There is a common saying that three of the most dangerous words used in healthcare are ‘in my experience’ as relying on it can cause some big problems. However, I think there are another three words being used a lot recently that can be just as dangerous, these are ‘research has shown’!
Healthcare has moved away from individuals experience-based practice to a more scientific evidence-based practice in an effort to reduce clinicians bias and ignorance adversely affecting patients care and treatment. This includes physiotherapy where historically clinical experience has often been highly respected and revered over and above science, research and evidence.
Clinical experience is no doubt useful for many things, in fact, I think for some things it is probably the most reliable thing we have (ref). However, clinical experience should never be fully trusted or solely relied upon. History is littered with examples of where experts have relied on their experience too much and been very very wrong at huge costs to others (ref).
Evidence-based practice within physiotherapy is slowly being adopted with more physios reading, engaging, and participating with research which is a great thing. And as much as I’m an advocate for research and evidence, it needs to be recognised that evidence-based practice has some pitfalls if not used and implemented carefully and sensibly.
Unfortunately, I see many physios using research and evidence not carefully or sensibly. In fact, I see some physios using research like a drunk uses a lampost, more for support than illumination. That is they only find research to support what they already think and use it to justify what they already do.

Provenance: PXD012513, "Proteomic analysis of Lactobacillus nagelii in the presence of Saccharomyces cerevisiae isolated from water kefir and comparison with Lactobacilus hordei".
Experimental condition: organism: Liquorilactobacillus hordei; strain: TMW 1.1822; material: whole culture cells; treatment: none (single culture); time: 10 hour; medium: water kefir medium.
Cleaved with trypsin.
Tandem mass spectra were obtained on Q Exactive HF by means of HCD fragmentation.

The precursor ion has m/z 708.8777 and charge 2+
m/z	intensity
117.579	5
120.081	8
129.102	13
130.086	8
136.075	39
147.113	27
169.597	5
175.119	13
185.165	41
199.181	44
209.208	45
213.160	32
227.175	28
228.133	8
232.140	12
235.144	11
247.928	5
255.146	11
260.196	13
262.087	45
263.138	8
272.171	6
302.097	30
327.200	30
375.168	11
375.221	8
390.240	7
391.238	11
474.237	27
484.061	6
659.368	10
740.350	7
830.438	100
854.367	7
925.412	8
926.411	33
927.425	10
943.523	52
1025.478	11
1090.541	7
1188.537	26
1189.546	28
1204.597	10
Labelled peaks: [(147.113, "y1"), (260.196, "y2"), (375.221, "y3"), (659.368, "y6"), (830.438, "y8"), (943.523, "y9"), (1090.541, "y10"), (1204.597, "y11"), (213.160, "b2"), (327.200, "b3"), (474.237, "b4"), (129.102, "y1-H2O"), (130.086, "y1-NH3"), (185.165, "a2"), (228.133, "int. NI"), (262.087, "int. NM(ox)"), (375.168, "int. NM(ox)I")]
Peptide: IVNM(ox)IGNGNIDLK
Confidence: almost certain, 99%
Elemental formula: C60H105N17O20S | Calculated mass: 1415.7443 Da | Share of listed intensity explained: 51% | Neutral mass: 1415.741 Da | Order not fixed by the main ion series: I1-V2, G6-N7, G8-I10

Some therapists think they are evidence-based clinicians if they find a research paper demonstrating that a treatment they use ‘works’ (usually by the p-value being <0.5). But this is NOT how evidence-based practice works!
Evidence-based practice is the very difficult and complex skill of interpreting, synthesizing, weighing, and implementing the whole of the evidence base in its entirety to support our methods, treatments and interventions. It’s not the reading of one, two, or even a few papers that already support your own beliefs. If you’re basing your practice on one or two research papers it’s usually because you have only read one or two research papers and are ignorant of others that may challenge or question them.
Many healthcare professionals, and I will include myself here at times, cherry-pick the evidence-base, using what they want, and ignoring what they don’t want. Most use Pubmed like they use Google doing a quick keyword search, often not going past the first page of results, and clicking on the first paper that catches their eye. This means they often find what they want to know, rather than what they need to know. It also means they get very skewed views and beliefs about what they think works, and what they think doesn’t.
One of the issues with the evidence-base is that there are literally 100’s of papers published to support anything you want, especially in the field of physiotherapy which is notorious for publishing bad science, with lots of low-quality, highly biased, poorly designed research trials (ref). For example, you can find papers showing how woolly pants cure low back pain, ultrasound applied clockwise is more effective, and even spinal manipulation reverses death. There is literally citable research out there to support what you want, or don’t want, such as K-tape helps, or it doesn’t, manual therapy helps, or it doesn’t, even exercise helps, or it doesn’t.
There is literally a shit tonne of shit research out there, and this quagmire of crap is being defecated daily, and means you have to wade waist-deep through the crap to find the good stuff. This is time-consuming, difficult, frustrating, and hard work, and means good quality research is very hard to find and often goes unnoticed, whereas bad research is very easy to find and often gets promoted.